COTTAGE GROVE, Minn. — The coronavirus pandemic had a profound impact on Emily Allen.

“COVID has completely changed my life,” said Allen, a nurse from Cottage Grove who spent a year working with coronavirus patients. “My god, has it left me with some scars. I pray one day they will heal.”

For many frontline medical workers and caregivers, the coronavirus pandemic is far from over — and it’s taking a dire toll.

Recent studies from the Centers for Disease Control and Prevention, Kaiser Family Foundation and other groups have found that during the pandemic, more than half of health workers have experienced adverse mental health symptoms — ranging from stress and exhaustion to depression, anxiety and even thoughts of suicide.

Those symptoms can often be exacerbated by concerns over their physical health and that of their families because of exposure to COVID-19.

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It’s a national, even global, struggle and health officials, advocates and workers say it is having an impact here in Minnesota.

Allen was a nurse in two COVID-19 intensive care units in St. Paul, first at St. Joseph’s and then at Bethesda Hospital. “I saw the sickest of the sick, unfortunately,” she said.

Patients young and older we constantly fighting for life. Some lost the battle.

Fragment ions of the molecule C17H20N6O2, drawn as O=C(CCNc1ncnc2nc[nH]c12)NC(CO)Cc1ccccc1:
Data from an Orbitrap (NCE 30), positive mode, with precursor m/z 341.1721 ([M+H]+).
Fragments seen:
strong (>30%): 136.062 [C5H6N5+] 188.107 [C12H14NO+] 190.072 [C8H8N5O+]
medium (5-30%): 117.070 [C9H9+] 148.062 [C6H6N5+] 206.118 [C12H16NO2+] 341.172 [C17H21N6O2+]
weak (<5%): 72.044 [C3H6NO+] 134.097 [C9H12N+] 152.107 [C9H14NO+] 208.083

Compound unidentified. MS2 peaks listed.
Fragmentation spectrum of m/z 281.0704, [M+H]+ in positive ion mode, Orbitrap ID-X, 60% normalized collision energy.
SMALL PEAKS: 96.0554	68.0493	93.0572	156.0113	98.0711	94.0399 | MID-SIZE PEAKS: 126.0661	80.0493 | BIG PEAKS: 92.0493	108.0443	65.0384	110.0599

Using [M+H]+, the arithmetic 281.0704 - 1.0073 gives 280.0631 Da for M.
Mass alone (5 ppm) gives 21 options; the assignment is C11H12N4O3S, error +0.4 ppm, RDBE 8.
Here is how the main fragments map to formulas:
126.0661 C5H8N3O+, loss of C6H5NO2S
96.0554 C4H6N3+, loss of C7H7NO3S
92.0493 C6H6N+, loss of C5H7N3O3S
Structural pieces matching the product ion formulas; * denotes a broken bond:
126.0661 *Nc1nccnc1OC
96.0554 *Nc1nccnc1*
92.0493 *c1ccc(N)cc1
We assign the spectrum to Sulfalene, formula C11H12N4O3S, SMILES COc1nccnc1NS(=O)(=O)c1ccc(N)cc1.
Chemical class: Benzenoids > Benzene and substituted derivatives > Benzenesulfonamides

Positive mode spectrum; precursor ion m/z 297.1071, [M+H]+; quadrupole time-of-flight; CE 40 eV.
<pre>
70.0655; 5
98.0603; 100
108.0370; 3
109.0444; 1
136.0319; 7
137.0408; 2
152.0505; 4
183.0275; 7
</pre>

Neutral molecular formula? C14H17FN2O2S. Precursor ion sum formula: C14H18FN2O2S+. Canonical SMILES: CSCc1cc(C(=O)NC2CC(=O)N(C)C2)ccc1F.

“The mental toll it has taken on me and several of my colleagues has been something … I never thought I’d be here and feel the way that I feel,” she said. “It gets to the point where you feel helpless.”

Eventually, Allen sought counseling and was diagnosed with post-traumatic stress disorder. She’s speaking about her experiences to encourage others with similar problems to seek help.

“I don’t want people to feel sorry for me,” she said. “I needed help and I got it.”

But Allen says it shouldn’t have been as hard as it was for her to get help. She feels the health care system doesn’t have enough supports built into it to help workers who face trauma daily.

During the pandemic, patients always came first, but self-care was often disregarded.

“If anything, we need to learn from our mistakes here,” Allen said. “It’s hard because you are so busy, with so many things, yourself is an afterthought.”

Access isn’t the only problem. Nicole Mattson, a vice president at Care Providers of Minnesota who is working to help long-term care workers access mental health services, says it can be hard to convince health workers they need help.

“What we have found is that health workers are not good at asking for help or accepting resources,” Mattson said. “They are inherently accustomed to putting other first.”